Similarly, a family living in a small village on the edge of a large IDP site were terrorized in February of this year when a bomb loaded with cluster munitions landed on their property, causing considerable damage but fortunately not death or injury. It was a close call and they decided to move into the IDP site - a long ribbon of shelters nestled into the base of the Nuba Mountains - in the hope that the rocks, crags and caves would offer protection.
But only two months later an Antonov attacked and a bomb landed near the site’s sorghum milling machine. Shrapnel flew in many directions, and this newly displaced family’s two year-old daughter was one of seven who were killed.
For four years civilians have been under attack in South Kordofan. The Sudanese military, determined at any cost to defeat the SPLA-North opposition that is fighting for greater autonomy for the state, has sealed opposition controlled areas off from the outside world. It has waged an unrelenting campaign of indiscriminate aerial and ground attacks clearly intended to terrorize the civilian population.
Antonov, MIG and Sukhoi aircraft rain bombs and missiles down from the air. Long range shelling sends artillery rockets streaking into distant communities. Food crops have been destroyed with farmers too fearful to plant and harvest. Sudan’s humanitarian blockade means food relief doesn’t get in; nor do badly needed medicines, or supplies and funding to support schools.
We have seen unexploded rockets, cluster munitions, bomb craters, and shrapnel fragments and destroyed or damaged property on the grounds of or immediately beside hospitals and medical clinics, primary and secondary schools, family compounds, IDP sites, football fields, sorghum mills, food stores, NGO premises, and a prisoner of war camp; all of which are protected under international law (since directing an attack against a zone established to shelter the wounded, the sick and civilians from the effects of hostilities is prohibited).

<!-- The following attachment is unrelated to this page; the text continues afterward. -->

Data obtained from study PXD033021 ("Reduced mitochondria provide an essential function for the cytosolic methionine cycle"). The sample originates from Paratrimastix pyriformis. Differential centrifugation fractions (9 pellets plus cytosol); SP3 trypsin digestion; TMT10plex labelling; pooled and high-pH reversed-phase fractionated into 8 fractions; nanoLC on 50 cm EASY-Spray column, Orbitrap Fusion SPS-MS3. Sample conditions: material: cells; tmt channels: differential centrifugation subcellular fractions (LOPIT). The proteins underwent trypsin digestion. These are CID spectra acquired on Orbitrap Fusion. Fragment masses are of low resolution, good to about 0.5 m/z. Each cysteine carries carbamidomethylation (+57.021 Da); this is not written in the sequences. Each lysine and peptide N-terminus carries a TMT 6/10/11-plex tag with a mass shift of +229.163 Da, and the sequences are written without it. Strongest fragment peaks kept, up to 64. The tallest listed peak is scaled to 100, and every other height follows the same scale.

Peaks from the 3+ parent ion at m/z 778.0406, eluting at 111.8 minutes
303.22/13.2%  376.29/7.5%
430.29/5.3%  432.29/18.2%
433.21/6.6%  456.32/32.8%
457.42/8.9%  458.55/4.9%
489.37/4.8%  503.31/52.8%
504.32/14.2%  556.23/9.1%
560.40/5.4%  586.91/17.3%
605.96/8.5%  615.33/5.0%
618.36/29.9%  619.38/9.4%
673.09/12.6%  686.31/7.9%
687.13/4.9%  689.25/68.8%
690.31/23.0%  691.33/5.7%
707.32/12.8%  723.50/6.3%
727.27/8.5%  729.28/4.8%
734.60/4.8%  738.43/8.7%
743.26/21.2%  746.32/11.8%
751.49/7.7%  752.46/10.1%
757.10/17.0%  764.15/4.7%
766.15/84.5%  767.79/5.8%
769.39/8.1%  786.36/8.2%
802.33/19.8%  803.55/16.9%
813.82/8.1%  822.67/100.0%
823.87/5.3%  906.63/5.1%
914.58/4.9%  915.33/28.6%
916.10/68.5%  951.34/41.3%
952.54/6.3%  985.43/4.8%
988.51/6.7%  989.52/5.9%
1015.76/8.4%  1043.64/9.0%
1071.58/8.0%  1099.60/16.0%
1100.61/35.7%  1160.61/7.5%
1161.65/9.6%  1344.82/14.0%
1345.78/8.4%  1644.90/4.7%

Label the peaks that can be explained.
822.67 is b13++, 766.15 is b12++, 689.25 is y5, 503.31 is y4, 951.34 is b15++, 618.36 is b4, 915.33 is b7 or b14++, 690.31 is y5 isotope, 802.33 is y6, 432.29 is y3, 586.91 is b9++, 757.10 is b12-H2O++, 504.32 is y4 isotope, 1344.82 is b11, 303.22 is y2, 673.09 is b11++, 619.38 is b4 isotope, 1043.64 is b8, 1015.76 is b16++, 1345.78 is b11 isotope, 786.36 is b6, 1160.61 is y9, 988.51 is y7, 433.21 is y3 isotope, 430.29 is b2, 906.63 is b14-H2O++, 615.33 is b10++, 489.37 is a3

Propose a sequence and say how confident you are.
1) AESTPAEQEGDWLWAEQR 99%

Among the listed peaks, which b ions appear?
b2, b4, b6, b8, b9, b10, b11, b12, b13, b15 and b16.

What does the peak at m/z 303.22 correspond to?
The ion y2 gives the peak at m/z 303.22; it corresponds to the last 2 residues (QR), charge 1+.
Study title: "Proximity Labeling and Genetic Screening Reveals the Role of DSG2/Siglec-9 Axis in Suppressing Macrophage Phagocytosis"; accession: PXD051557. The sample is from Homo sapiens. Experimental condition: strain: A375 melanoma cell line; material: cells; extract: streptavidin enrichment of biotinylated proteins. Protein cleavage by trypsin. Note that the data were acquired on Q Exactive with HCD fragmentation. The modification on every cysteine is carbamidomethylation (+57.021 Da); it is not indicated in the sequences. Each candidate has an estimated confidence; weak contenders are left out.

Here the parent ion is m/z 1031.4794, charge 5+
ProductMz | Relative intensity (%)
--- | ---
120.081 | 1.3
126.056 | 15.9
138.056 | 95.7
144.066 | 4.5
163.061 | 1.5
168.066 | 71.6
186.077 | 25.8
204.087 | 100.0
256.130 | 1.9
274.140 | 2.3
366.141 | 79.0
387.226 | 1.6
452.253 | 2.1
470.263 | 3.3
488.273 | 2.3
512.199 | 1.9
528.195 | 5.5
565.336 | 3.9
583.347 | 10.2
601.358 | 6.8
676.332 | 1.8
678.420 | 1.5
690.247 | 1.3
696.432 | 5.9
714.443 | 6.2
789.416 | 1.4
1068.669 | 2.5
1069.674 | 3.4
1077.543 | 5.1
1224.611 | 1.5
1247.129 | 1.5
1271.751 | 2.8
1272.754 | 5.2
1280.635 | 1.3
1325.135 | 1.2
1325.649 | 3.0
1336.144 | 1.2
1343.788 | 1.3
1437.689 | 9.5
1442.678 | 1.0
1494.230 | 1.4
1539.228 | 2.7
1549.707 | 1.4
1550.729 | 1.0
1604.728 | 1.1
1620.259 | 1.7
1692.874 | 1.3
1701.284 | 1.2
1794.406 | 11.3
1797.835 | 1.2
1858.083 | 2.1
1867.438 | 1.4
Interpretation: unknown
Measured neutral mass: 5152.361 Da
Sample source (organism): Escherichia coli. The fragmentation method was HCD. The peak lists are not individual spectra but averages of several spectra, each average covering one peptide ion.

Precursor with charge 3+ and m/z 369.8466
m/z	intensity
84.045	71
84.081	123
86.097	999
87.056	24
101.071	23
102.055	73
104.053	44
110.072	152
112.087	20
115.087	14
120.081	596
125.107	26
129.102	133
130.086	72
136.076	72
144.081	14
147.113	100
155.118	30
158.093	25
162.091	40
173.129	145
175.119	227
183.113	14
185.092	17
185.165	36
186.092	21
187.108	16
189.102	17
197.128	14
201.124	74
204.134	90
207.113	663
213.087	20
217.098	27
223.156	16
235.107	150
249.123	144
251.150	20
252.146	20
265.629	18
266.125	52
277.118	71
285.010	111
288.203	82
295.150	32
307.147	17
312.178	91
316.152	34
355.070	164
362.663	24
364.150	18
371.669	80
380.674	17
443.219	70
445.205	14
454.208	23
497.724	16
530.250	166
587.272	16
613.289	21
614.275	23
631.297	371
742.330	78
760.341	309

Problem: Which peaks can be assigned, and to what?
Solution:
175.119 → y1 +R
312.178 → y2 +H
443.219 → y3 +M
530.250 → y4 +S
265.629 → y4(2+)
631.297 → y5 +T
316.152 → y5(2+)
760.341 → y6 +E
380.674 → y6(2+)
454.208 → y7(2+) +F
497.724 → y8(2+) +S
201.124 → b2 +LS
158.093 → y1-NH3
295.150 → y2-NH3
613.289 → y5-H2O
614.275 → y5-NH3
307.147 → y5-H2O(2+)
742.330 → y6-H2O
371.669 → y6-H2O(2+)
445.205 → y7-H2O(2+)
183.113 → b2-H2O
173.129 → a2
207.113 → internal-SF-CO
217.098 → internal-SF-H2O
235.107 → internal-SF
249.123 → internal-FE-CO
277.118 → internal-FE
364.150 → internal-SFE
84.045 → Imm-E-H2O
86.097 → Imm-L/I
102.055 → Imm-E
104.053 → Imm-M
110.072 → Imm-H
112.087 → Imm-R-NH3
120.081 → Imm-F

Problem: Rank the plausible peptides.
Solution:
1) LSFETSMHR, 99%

However, in the face of such agonizing hardship and misery, the resilience and determination we also encountered – everywhere – was nothing short of remarkable.
Like Alfadil, despite all that has befallen him and his family, he remains loyal to serving as a teacher in the makeshift school that is providing primary education for approximately 700 students, with classes as large as 150. The thirteen teachers, only some of whom are trained, work as volunteers, barely equipped with textbooks or even chalk. Amidst this despair, Alfadil still declares: “Only education will help us defend our freedom.”
Along with his account of painful loss, safety for his son and inspirational commitment to teaching, Alfadil had strong words for the international community: “The people of the Nuba Mountains have told the world, repeatedly, what is happening. People come, ask questions and we tell them. So it is known; but nothing changes. Nothing happens. Is it because we do not matter?” A question he poses to a seemingly silent world.
We assured him that Amnesty International would ensure that the world does not forget the people of South Kordofan – that everybody here matters very much.
Alex Neve is the Secretary General for Amnesty International Canada Section.